After all, this is the real potential of blockchain: to guarantee real food safety through capillary traceability (of raw materials, of the resources needed, of food products), but also through direct support to those realities, often small and very small, that daily invest in the quality of ingredients and care of the territory. Thus, if the “green and digital transitions find in the world of agritech a lasting marriage,” as Valeria Fascione, Councillor for Research, Innovation and Startups of the Campania Region reminded us, at the same time digital can restore value and voice to tradition and to those who until now have remained invisible to consumers.
Because the challenge of our time is not to guarantee everyone access to food, but to guarantee everyone access to healthy food, nutritious for the body and regenerative for the Planet.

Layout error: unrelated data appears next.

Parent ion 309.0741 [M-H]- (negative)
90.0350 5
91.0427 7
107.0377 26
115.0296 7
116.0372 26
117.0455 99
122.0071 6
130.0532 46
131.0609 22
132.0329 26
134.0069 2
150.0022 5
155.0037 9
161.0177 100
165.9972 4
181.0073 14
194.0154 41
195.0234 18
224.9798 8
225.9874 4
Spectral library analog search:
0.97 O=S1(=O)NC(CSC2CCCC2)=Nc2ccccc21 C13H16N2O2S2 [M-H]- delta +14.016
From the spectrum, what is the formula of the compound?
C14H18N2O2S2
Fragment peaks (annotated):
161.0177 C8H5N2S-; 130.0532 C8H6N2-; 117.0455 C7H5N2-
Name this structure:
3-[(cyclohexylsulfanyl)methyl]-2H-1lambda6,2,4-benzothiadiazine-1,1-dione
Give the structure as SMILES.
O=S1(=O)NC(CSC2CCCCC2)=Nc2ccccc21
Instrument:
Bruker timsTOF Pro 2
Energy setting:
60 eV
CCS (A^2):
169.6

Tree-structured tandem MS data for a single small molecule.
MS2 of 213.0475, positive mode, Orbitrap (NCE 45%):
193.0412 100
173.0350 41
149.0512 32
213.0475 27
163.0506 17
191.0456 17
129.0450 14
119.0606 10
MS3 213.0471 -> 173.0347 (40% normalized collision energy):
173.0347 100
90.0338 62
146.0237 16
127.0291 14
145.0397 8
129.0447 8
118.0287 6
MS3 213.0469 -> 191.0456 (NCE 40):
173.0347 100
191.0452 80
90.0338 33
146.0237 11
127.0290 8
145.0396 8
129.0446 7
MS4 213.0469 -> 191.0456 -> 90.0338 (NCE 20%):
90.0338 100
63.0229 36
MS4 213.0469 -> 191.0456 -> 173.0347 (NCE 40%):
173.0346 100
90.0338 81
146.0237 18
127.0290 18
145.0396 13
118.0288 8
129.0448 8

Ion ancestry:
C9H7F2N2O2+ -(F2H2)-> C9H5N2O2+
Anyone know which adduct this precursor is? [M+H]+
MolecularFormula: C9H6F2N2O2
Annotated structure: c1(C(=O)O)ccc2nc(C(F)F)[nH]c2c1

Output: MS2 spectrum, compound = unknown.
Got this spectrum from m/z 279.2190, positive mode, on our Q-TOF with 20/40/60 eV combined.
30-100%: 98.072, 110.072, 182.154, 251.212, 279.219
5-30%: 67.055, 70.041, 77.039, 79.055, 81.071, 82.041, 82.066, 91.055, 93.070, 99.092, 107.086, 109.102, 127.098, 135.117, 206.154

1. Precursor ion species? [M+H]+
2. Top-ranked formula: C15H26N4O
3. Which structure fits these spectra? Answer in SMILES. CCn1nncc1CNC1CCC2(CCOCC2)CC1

A dichotomy that, in today’s need for trust and transparency, blockchain may be able to bridge.
The Future Food Institute is an international social enterprise and the cornerstone of the Future Food Ecosystem, a collection of research labs, partnerships, initiatives, platforms, networks, entrepreneurial projects and academic programs, aiming to build a more equitable world, grounded in integral ecological regeneration, through enlightening a world-class breed of innovators, boosting entrepreneurial potential, and improving agri-food expertise and tradition.